Driving While High: A Connecticut Perspective
Within the next few months, cannabis will be available for sale at retail marijuana stores in Connecticut, just like alcohol or any other legal substance. Similar to alcohol, cannabis has impairment properties which lead users to experience a high.
Testing for impairment from marijuana is very difficult, as discussed in many previous blog posts. Additionally, marijuana affects each user differently, and even affects individuals differently day to day. This problem makes it very difficult for states and enforcement to impose and enforce limits on safe levels for driving.
In an interview between Mike Hydeck and Len Besthoff, Connecticut Chief Investigator, they discuss various testing methods, such as urine and blood, and the problems with each. For example, “you could have had some sort of cannabis a month ago still in your system and it had nothing to do with your driver impairment.”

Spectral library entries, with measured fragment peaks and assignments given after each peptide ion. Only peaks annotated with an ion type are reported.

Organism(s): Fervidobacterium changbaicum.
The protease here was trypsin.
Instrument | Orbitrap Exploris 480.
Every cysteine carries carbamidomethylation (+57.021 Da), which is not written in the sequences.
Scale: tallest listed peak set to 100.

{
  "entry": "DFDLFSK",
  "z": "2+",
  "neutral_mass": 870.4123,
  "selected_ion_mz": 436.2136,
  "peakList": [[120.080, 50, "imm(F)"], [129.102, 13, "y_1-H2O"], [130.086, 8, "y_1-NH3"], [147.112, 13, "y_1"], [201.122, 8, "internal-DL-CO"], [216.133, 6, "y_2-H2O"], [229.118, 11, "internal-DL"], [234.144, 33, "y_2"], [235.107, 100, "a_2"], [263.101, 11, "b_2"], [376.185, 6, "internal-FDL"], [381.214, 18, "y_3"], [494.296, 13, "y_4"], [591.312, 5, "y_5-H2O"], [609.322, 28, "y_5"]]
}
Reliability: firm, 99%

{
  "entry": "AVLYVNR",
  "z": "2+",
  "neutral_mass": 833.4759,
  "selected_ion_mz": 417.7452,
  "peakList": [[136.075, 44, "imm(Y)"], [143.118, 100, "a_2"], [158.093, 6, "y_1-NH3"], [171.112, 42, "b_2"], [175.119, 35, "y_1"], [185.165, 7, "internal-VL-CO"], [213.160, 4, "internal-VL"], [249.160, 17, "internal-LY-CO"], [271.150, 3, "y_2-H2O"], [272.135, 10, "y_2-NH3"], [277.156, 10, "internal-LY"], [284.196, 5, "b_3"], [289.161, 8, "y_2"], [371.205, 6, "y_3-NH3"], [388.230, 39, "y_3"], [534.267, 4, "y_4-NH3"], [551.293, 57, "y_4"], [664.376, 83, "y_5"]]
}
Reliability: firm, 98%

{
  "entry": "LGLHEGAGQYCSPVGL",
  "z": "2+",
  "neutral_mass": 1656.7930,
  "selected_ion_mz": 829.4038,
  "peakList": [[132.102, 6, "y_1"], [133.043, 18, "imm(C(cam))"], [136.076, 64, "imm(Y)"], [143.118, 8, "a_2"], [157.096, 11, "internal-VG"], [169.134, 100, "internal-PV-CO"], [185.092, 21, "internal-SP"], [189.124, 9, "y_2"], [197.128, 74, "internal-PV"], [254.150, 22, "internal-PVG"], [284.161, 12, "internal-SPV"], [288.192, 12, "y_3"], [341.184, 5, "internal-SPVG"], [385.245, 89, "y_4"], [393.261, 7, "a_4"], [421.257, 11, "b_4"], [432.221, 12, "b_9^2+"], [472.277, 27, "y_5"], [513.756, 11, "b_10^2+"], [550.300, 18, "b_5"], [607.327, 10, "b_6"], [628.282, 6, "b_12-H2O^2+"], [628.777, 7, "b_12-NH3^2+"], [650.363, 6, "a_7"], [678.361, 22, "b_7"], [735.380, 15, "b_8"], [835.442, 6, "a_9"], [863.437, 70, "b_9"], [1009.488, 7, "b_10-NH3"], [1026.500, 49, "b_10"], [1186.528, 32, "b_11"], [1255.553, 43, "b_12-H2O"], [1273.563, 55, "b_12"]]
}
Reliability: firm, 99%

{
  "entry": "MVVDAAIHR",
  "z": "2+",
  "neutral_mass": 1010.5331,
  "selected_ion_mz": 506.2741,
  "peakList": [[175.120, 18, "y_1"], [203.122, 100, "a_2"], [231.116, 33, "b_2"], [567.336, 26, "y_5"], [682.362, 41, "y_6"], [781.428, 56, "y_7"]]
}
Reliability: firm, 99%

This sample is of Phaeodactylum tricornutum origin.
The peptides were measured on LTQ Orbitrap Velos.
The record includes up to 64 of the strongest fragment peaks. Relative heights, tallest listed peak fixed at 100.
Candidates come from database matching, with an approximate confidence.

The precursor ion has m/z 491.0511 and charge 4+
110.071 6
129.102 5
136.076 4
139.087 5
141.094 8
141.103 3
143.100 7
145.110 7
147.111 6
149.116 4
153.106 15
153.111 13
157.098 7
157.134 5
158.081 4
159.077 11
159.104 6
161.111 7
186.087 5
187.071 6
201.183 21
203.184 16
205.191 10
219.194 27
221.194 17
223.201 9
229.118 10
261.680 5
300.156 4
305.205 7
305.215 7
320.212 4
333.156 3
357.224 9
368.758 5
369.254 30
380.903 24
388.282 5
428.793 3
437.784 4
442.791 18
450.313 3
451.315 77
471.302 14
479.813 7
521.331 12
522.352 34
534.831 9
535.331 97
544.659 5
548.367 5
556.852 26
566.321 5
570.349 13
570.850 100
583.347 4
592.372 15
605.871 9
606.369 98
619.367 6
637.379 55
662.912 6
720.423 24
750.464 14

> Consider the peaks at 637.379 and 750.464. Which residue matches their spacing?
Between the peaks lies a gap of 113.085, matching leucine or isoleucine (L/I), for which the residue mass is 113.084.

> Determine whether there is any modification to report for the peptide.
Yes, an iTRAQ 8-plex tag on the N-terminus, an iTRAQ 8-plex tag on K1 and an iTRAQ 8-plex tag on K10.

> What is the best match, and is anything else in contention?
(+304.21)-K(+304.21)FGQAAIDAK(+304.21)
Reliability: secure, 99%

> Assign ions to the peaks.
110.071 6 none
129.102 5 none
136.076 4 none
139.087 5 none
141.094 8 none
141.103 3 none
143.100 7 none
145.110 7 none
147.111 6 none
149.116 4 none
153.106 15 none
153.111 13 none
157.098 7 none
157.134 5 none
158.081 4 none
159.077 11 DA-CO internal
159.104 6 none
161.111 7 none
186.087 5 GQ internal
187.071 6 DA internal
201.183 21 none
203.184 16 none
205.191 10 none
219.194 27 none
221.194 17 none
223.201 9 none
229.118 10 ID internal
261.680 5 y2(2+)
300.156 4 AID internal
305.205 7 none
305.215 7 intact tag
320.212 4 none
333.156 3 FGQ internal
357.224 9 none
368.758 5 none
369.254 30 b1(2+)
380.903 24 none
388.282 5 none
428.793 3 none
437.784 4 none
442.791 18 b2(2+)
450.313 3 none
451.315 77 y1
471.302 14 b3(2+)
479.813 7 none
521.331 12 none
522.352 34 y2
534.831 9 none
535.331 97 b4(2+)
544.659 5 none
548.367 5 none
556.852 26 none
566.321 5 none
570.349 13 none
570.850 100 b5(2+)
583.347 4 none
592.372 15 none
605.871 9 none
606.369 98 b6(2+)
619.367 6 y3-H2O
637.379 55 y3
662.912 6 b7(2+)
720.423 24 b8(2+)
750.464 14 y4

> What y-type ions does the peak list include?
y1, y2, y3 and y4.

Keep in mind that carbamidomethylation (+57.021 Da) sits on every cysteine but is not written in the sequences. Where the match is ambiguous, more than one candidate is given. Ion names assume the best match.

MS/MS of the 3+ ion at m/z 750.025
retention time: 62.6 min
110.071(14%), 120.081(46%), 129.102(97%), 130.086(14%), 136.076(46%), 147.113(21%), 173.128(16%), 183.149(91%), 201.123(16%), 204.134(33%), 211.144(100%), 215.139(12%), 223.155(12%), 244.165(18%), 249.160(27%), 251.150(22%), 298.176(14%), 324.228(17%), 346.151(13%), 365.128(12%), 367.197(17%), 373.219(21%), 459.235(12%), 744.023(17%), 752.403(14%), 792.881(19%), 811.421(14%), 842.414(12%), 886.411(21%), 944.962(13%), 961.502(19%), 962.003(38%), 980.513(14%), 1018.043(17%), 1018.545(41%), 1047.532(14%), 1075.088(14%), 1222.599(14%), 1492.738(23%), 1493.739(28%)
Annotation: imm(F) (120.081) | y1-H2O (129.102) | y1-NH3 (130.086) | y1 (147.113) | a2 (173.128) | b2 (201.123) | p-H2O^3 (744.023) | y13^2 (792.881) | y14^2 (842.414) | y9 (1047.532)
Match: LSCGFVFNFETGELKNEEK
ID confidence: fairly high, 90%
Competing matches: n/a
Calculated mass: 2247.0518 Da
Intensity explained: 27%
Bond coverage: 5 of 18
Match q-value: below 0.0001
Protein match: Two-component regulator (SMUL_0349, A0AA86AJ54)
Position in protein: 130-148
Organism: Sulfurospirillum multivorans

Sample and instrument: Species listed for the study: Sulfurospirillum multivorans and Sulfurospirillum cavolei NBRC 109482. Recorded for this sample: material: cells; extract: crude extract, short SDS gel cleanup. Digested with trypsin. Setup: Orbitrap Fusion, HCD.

Connecticut has decided to move forward with the testing problem with “Drug Recognition Experts” who are a “growing fleet…that are going to be out there with respect to police departments.” If they determine someone to be impaired from marijuana, “they bring you to a controlled situation after you've been arrested where there's one of these drug recognition experts who tries to determine that.”
Additionally, in Connecticut, while passengers are allowed to drink, “you cannot ingest, inhale or in any way smoke cannabis in a vehicle.” This article was meant to highlight the differences between state laws on marijuana usage, as well as how challenging it is to test for marijuana impairment.
To remedy this problem, Otorize offers a 5-second, app-based impairment test. Simply open the app and take the test in order to make sure you are safe to drive. Otorize could also be an additional measure for law enforcement to use while testing drivers for cannabis impairment.